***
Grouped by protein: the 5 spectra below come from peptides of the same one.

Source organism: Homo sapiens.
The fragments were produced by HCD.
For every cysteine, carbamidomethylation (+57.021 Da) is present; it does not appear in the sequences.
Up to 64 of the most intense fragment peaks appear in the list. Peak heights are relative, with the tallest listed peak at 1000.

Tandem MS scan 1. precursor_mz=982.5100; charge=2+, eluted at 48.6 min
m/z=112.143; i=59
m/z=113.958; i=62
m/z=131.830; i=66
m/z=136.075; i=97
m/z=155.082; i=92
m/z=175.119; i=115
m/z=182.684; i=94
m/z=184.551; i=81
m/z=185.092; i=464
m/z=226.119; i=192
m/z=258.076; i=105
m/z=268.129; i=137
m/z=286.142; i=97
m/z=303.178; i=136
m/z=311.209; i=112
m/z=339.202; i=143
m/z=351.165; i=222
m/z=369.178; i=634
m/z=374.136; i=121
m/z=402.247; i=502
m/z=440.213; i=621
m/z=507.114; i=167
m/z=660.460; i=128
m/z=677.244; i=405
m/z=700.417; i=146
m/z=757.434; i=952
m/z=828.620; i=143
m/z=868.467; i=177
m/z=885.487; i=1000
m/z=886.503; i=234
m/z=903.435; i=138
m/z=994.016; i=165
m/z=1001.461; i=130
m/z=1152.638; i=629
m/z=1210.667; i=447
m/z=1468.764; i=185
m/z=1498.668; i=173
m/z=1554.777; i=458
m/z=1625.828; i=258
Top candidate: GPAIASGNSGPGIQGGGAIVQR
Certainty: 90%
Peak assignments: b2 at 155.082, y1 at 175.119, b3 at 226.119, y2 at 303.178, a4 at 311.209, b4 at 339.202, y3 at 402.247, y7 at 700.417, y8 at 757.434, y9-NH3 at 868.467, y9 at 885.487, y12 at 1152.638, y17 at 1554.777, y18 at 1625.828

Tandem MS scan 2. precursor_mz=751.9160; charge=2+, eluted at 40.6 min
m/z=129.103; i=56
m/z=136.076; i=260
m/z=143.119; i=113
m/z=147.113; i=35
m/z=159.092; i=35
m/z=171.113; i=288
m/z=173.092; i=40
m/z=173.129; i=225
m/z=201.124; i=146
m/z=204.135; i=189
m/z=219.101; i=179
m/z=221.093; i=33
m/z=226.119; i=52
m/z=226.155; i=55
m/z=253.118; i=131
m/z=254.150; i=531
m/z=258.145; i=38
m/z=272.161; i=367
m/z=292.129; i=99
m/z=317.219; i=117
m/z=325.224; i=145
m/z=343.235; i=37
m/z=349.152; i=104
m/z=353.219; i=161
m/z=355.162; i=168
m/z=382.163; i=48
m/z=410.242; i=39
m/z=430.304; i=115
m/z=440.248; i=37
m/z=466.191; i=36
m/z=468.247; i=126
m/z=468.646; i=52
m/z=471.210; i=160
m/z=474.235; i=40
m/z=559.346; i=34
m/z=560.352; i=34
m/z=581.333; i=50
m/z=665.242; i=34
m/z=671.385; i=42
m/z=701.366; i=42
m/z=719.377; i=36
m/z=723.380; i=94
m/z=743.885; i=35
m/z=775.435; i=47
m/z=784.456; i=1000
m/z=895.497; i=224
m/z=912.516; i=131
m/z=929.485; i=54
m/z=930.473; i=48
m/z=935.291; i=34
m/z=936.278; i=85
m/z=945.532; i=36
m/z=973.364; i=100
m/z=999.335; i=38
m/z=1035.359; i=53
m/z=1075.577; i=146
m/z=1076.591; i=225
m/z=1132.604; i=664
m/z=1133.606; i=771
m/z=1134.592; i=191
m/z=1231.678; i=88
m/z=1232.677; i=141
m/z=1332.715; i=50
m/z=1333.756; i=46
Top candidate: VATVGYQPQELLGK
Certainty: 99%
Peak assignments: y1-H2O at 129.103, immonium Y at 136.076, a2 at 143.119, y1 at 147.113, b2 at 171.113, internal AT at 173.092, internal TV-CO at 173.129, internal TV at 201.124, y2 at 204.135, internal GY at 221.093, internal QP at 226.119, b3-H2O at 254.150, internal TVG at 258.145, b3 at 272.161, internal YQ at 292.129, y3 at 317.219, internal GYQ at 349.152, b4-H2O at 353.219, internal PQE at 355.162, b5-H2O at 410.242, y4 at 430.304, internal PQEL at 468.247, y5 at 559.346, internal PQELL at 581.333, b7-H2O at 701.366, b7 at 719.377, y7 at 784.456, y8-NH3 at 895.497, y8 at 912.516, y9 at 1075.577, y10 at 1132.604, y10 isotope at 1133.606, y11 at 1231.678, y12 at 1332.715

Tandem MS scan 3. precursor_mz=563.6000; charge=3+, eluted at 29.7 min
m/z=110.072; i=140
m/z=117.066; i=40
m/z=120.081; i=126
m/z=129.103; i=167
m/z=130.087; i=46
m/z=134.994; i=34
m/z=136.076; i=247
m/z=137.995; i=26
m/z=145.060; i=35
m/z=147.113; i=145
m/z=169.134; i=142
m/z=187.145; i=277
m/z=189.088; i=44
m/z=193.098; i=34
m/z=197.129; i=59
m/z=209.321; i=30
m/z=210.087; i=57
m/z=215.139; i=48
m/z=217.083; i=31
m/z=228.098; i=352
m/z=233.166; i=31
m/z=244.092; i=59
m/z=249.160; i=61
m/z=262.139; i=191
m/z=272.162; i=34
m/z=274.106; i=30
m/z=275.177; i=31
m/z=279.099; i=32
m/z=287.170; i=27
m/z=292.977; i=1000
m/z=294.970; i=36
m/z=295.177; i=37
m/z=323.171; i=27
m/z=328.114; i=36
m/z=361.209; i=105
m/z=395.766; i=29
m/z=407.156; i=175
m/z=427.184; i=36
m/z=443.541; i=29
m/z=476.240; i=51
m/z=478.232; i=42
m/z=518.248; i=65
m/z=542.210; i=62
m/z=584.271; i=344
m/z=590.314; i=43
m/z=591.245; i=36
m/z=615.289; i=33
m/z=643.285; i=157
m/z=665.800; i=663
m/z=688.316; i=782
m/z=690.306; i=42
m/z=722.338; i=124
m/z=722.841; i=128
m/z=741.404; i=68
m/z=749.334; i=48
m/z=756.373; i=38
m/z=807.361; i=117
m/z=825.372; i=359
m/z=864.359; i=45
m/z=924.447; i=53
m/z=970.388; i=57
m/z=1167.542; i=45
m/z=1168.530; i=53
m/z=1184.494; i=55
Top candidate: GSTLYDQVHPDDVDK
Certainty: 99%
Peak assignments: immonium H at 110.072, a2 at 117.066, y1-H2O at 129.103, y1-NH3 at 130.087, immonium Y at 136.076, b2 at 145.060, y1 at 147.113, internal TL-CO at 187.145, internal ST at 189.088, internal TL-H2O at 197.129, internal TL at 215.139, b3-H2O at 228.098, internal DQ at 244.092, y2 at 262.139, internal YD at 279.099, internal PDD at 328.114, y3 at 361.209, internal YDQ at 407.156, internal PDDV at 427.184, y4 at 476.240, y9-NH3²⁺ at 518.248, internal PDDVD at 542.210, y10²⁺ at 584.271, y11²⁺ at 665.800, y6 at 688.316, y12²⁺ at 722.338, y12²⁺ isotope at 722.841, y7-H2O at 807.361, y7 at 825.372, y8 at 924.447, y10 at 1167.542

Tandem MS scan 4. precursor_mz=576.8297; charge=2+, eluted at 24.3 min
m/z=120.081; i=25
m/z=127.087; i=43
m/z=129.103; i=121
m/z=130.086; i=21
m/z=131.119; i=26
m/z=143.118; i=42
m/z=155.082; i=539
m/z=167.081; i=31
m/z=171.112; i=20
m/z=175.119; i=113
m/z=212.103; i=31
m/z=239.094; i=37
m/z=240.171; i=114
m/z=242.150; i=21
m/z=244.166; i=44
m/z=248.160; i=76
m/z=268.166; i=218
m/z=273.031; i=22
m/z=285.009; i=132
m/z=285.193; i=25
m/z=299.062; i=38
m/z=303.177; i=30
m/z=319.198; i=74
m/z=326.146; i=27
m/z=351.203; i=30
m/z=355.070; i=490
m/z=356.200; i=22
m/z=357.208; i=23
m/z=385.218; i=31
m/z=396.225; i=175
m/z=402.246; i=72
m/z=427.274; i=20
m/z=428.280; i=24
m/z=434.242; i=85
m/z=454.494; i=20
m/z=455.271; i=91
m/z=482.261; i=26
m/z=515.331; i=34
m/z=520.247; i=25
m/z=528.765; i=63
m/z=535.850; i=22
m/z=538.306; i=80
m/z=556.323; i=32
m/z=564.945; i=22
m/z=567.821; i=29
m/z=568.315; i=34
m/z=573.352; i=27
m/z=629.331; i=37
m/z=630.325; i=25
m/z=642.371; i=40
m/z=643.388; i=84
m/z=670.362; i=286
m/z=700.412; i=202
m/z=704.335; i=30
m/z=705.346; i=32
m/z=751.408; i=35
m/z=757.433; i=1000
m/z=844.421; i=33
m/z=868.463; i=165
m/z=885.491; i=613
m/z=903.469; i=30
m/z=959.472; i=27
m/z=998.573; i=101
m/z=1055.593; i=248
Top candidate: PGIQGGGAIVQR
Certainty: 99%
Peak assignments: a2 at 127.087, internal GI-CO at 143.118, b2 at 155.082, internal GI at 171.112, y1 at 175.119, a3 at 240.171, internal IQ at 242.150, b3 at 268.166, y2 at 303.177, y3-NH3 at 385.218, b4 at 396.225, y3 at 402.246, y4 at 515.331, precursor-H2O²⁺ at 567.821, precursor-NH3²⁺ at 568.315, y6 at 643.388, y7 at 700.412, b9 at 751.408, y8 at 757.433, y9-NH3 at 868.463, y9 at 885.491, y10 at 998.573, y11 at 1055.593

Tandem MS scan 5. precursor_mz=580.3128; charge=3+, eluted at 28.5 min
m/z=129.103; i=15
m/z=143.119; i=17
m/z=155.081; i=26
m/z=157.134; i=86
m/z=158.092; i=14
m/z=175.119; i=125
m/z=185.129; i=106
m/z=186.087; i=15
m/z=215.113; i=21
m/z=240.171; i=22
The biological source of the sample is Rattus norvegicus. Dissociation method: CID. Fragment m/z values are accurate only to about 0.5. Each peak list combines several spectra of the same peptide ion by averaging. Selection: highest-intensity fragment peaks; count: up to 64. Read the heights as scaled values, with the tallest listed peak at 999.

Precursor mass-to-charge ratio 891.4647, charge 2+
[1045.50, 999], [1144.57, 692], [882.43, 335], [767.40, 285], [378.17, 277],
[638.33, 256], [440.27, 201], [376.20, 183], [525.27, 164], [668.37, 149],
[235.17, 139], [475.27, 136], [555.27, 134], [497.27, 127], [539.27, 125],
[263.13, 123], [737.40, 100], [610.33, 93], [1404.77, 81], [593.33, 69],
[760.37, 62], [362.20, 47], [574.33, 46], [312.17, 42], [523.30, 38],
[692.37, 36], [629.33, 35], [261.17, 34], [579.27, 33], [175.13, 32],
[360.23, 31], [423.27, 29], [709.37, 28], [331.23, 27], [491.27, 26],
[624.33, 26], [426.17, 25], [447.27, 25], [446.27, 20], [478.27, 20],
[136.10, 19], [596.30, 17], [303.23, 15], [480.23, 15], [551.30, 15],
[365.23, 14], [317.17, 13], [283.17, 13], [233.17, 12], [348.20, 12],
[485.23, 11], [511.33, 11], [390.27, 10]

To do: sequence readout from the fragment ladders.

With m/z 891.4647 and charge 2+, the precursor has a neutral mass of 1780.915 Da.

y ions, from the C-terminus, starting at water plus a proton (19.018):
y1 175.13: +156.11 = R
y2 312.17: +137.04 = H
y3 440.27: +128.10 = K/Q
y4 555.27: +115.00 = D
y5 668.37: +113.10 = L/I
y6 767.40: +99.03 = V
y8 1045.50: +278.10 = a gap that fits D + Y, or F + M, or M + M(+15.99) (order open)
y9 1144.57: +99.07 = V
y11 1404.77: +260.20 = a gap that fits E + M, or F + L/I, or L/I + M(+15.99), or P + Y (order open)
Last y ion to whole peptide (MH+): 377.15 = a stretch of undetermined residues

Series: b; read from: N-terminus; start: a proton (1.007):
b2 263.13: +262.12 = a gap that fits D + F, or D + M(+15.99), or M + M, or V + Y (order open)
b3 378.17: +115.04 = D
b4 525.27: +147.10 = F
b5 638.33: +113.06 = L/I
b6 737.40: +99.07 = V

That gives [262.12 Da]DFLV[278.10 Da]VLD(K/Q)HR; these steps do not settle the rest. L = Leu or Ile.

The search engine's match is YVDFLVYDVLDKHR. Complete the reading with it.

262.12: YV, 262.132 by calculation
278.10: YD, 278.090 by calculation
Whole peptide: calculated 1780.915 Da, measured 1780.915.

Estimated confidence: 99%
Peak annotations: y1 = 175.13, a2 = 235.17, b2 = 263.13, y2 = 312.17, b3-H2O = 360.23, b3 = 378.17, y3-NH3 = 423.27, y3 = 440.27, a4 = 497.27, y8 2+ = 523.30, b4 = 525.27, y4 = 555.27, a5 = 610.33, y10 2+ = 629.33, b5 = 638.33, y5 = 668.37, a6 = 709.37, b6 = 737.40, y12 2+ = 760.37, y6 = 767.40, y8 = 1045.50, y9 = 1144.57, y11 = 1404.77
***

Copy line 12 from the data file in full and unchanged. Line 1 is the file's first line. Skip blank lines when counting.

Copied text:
m/z=175.119; i=115